Unsung successes of the Recovery Act
The success stories of the Recovery Act’s clean energy investment are visible across the country in numerous American cities.
By Elizabeth Willmott
Cross-posted from New Energy Cities
In The New New Deal: The Hidden Story of Change in the Obama Era, Time reporter Michael Grunwald argues that the American Recovery and Reinvestment Act (the Recovery Act) has been an unsung success—in fact a historic law that kept the American economy from freefall. Grunwald also shines a light on how the Recovery Act initiated growth in a variety of new economic sectors, a prime example of which is efficient, clean energy.
Nationwide, the Recovery Act directed approximately $90 billion toward seeding a clean energy economy. As Grunwald points out, this unprecedented investment was over $80 billion more than former President Clinton had proposed unsuccessfully for a clean energy initiative in 1998. However, as Grunwald says, it was still just a “down payment” on the construction of America’s green economy—a small fraction of the whole American economy and, of course, pale in comparison to fossil fuel subsidies.
The success stories of the Recovery Act’s clean energy investment are visible across the country in numerous American cities. In our July 2012 report, Powering the New Energy Future from the Ground Up, the New Energy Cities team described the leadership of small- and medium-sized cities implementing projects in energy efficiency, renewable energy, smart grid and smart meter deployment, electric vehicles and other forms of clean transportation, as well as net-zero energy districts. The Recovery Act enabled much of this work.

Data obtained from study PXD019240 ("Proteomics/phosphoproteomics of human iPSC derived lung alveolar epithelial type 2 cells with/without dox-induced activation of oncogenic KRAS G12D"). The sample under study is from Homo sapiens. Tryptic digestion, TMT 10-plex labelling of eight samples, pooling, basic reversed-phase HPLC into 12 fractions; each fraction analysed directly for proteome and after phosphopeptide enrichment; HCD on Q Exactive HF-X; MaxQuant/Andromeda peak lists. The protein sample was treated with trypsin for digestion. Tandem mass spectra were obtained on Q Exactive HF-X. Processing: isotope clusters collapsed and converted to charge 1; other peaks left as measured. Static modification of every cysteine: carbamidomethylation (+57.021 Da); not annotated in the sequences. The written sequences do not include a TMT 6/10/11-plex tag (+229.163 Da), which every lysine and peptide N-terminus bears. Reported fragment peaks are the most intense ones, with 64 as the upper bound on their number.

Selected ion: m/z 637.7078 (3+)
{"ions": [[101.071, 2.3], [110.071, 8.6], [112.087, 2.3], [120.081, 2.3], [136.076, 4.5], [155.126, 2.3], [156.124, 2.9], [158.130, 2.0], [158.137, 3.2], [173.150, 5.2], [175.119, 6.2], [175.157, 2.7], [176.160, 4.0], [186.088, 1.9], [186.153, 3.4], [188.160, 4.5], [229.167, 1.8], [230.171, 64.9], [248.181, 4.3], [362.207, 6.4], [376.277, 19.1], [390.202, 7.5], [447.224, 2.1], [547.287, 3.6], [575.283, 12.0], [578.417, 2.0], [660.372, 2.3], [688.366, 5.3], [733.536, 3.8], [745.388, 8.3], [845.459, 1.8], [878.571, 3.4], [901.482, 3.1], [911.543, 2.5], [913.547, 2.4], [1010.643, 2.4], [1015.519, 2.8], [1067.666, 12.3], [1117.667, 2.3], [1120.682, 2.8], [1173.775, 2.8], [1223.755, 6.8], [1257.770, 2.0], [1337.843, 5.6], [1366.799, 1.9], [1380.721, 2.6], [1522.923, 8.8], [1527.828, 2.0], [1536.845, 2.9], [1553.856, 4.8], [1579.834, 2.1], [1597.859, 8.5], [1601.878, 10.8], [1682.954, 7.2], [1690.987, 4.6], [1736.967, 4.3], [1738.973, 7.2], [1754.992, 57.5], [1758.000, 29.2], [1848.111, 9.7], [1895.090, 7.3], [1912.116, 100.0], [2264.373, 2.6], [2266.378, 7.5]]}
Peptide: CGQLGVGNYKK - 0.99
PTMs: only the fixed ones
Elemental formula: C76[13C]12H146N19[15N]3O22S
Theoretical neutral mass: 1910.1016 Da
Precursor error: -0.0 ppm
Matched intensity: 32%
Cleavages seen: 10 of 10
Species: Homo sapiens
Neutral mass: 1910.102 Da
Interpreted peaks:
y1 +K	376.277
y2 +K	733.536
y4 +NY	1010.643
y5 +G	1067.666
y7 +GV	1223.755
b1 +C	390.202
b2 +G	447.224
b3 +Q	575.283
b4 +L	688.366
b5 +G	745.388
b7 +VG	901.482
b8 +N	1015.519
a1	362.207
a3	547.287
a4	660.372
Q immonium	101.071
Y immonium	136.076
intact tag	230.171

Bainbridge Island, WA and Bremerton, WA were among the 45 recipients of competitive Energy Efficiency and Conservation Block Grant (EECBG) grants from DOE, and have subsequently joined DOE’s Better Buildings partnership for residential energy efficiency. Bedford, NY, Charleston, SC, and Grand Rapids, MI are also Better Buildings partners, delivering energy efficiency results through creative community outreach and marketing.